Pennsylvania to enforce new kennel requirements


HARRISBURG, Pa. — When strict new requirements for cage size, exercise and flooring standards went into effect for commercial dog kennels in Pennsylvania Oct. 9, the Department of Agriculture deployed teams of staff to ensure those laws are enforced.


Dog wardens and kennel compliance specialists will inspect each of the nearly 300 licensed commercial kennels through the end of the year. They will take enforcement actions against kennel owners who do not follow the provisions of the dog law.

The enforcement actions include warnings, citations and revoking kennel licenses, as provided by law.

Pennsylvania’s 55-day enforcement plan, through Dec. 31, follows months of outreach by the department to commercial kennels and industry associations.

These new statutes address the health and welfare needs of dogs housed in commercial breeding kennels by requiring these operations to meet new physical standards for cage size, exercise and flooring.

The new laws only apply to “class-C” commercial kennels that breed dogs and either sell dogs to dealers or pet stores, or sell more than 60 dogs a year.


Changes that commercial kennel owners must comply with include:

– Dogs are required to have access to an outdoor exercise area.

– Temperatures inside the kennel cannot fall below 50 degrees Fahrenheit.

– Dogs must be provided water at all times.

– Wire flooring is prohibited in a dog’s living quarters.

– Dog cages cannot be stacked on top of one another.

– Dogs must be examined by a veterinarian at least twice a year.

Challenges to the new law were settled recently when a federal judge ruled that Act 119, including the new requirements taking effect Oct. 9, are constitutional. The Pennsylvania Professional Dog Breeders Association and a Pennsylvania kennel owner challenged sections of the law, but the judge concluded that their claims were without merit.

More information

For more information about the Bureau of Dog Law Enforcement, visit To offer confidential tips about unsatisfactory or illegal kennels, call 877-DOG-TIP1.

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  1. Bad news is the HSUS is behind every one of these bills that remove ownersip rights from people. ORC has abuse, neglect and cruelty statutes. Why weren’t these used in cases such as this if it is factually a breeder of many dogs? Why did one rescue testify at the recent HB124 hearing as to not “turning anyone in” is because they need a ‘good’ relationship with these breeders. Hmmm, seems a bit warped to me. WHY would anyone see true neglect and let it slide in the interest of saving a few dogs at a future date?…leaves more questions than answers. HB124 is seriously flawed.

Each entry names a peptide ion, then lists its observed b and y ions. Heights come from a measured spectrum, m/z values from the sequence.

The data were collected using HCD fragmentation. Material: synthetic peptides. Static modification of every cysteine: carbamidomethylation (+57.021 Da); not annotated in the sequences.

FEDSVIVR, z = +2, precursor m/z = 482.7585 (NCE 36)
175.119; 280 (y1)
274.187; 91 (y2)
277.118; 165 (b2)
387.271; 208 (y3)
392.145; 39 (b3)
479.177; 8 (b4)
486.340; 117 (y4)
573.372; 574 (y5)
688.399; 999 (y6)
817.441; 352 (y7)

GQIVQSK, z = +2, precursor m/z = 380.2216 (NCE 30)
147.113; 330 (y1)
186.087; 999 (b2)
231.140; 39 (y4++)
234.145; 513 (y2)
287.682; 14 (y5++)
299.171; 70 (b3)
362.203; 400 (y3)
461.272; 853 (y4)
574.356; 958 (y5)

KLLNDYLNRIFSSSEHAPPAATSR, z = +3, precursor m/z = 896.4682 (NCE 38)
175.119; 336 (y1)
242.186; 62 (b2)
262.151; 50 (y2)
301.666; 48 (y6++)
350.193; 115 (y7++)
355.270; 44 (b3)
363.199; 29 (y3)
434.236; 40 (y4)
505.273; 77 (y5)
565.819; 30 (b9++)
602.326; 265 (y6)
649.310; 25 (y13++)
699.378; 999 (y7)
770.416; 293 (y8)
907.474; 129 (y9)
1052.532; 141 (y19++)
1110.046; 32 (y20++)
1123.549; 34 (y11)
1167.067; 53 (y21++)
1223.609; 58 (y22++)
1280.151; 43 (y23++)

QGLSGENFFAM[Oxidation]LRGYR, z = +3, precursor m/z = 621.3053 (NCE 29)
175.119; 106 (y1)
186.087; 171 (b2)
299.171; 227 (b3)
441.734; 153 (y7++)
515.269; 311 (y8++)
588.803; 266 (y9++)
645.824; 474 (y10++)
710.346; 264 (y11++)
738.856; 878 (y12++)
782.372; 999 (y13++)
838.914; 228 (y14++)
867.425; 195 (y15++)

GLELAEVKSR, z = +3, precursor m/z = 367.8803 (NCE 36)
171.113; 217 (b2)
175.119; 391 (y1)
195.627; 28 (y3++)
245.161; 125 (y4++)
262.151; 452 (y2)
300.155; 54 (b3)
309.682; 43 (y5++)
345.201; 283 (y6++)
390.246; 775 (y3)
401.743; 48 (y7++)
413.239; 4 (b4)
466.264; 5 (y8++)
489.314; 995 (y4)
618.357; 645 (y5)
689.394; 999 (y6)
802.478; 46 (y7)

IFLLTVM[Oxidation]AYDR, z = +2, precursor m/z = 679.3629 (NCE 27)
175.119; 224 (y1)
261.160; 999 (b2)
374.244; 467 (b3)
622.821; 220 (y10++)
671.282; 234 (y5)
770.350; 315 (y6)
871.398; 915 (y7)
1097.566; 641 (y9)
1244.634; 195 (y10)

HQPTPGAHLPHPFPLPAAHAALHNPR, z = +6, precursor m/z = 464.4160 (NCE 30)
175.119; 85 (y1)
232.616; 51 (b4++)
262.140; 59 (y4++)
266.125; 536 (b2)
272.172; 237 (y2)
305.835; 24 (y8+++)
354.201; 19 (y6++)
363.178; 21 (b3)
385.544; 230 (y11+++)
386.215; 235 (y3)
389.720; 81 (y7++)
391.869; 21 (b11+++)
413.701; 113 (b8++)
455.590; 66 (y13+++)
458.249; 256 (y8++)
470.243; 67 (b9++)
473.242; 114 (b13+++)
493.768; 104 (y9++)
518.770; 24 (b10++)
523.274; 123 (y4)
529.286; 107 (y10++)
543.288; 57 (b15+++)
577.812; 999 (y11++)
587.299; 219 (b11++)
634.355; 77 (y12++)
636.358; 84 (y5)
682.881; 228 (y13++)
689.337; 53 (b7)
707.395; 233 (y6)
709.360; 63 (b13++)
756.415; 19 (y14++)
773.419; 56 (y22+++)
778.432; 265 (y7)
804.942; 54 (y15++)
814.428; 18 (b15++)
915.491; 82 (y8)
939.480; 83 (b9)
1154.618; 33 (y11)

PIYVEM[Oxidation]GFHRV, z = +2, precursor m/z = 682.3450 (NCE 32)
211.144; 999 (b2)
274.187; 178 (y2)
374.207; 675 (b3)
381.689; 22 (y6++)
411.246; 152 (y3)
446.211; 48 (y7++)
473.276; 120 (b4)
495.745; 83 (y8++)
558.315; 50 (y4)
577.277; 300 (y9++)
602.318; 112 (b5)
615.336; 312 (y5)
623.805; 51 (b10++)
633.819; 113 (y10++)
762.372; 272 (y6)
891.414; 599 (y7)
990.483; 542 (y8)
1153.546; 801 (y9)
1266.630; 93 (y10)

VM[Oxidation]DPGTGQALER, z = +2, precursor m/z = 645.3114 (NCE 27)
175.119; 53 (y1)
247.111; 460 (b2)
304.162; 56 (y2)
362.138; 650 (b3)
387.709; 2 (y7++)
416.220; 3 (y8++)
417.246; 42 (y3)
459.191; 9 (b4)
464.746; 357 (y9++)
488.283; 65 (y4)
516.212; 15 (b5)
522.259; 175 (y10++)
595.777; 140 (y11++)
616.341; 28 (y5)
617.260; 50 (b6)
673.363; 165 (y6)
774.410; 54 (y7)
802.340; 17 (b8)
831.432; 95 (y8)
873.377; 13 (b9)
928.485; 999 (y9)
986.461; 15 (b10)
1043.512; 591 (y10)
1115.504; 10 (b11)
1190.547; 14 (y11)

2. would love it if it were true that they will enforce these new rules, but as time has taught us, our powers that be have a vested intrest in keeping these puppy mills going! Also why not the poor dogs that are in kennels not classified as “c” kennels? Their not worthy of humane treatment here in PA???! Thanks Brubaker and senate agriculture commitee! Once again you’ve done zip for the dogs. Yuck, you make me sick!

  3. “Heaven”,

    Read this:

    It looks like there must be at least some enforcement going on in PA.


    I’m sure, as always, PA is faced with limited manpower and they rely on citizens such as yourself to report abuse.

    Instead of complaining that they are doing “zip”, maybe you could make it a point to visit some nearby breeders with the express intent of looking to see that the dogs are well cared for.

    I’m sure your local shelter could benefit from some volunteerism too!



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